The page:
10th ISAIF Meeting VKI BelgiumPosted on 30th June 2011
The 10th International Symposium on Experimental and Computational Aerothermodynamics of Internal Flows, ISAIF10 will take place at the conference center of the Vrije Universiteit Brussel (VUB), Brussels, Belgium on July 4-7, 2011. More details can be found on https://www.vki.ac.be/isaif10/
Dr Jason Wu from PCA will present a paper on leaning of intermediate pressure (IP) steam turbine blades, reporting a piece of work carried out with Skoda Power, a Doosan company located in the Czech Republic.
ISAIF10-013 A comparison study on blade lean in an IP steam turbine
X Wu, GD Cox and Z Simka
This paper presents an extensive investigation of the influence of the radial stack on the performance of an intermediate pressure (IP) steam turbine stage. The range of stacking options including compound lean, end bend and asymmetric lean were studied using the spanwise variation in performance parameters to assess the benefit and penalty predicted by steady-state CFD. The radial stacking has a strong effect on reducing the loading and the loss in the endwall flows at the expense of increasing the loading at the mid-span, hence the loss, which is likely due to the increased wetted area (profile loss). It is observed that there is no obvious contribution from radial stacking to the overall loss reduction.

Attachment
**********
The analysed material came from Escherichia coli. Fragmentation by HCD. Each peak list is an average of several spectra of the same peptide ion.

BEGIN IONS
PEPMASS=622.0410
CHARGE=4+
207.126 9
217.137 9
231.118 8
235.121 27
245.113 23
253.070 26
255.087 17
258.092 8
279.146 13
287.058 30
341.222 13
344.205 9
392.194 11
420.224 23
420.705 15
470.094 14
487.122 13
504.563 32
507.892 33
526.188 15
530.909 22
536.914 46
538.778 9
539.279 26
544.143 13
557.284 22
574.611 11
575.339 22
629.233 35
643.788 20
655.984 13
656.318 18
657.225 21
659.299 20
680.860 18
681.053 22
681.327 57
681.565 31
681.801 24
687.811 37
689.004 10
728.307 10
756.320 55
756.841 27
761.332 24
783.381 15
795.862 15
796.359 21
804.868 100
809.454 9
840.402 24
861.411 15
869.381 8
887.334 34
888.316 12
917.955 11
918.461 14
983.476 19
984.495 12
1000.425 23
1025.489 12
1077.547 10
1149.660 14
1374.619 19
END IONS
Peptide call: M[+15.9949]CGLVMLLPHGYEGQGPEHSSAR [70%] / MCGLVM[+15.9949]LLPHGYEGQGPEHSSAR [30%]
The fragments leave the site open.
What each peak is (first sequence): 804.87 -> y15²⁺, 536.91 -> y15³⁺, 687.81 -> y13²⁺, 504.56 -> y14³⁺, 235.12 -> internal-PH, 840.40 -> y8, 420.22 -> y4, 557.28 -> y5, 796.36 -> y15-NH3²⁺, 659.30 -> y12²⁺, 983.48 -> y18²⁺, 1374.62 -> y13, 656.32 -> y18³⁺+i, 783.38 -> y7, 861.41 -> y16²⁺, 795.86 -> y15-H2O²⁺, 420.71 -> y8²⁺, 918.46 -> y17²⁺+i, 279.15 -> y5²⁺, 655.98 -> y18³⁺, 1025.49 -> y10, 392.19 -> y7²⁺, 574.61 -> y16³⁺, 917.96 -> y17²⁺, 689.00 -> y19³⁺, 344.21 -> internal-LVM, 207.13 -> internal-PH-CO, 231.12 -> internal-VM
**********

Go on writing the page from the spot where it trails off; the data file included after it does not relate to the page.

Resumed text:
A further comparison between the steady-state prediction and time-averaged transient solution including the rotor tip shroud leakage, suggests that the tip shroud flow is likely to remove the low momentum secondary flow from the upstream, though a jet flow is produced at the outlet slot of the cavity, which may result in a strong interaction between the jet and the mainstream flow, and most significantly secondary flow. It is of interest to notice that although the time-averaged overall efficiency is significantly lower than the steady-state value due to tip leakage, the spanwise profile shows the time-averaged efficiency to be higher than that in the steady-state prediction near the hub endwall, implying that the mixing plane treatment in the steady-state solution may overestimate the secondary loss.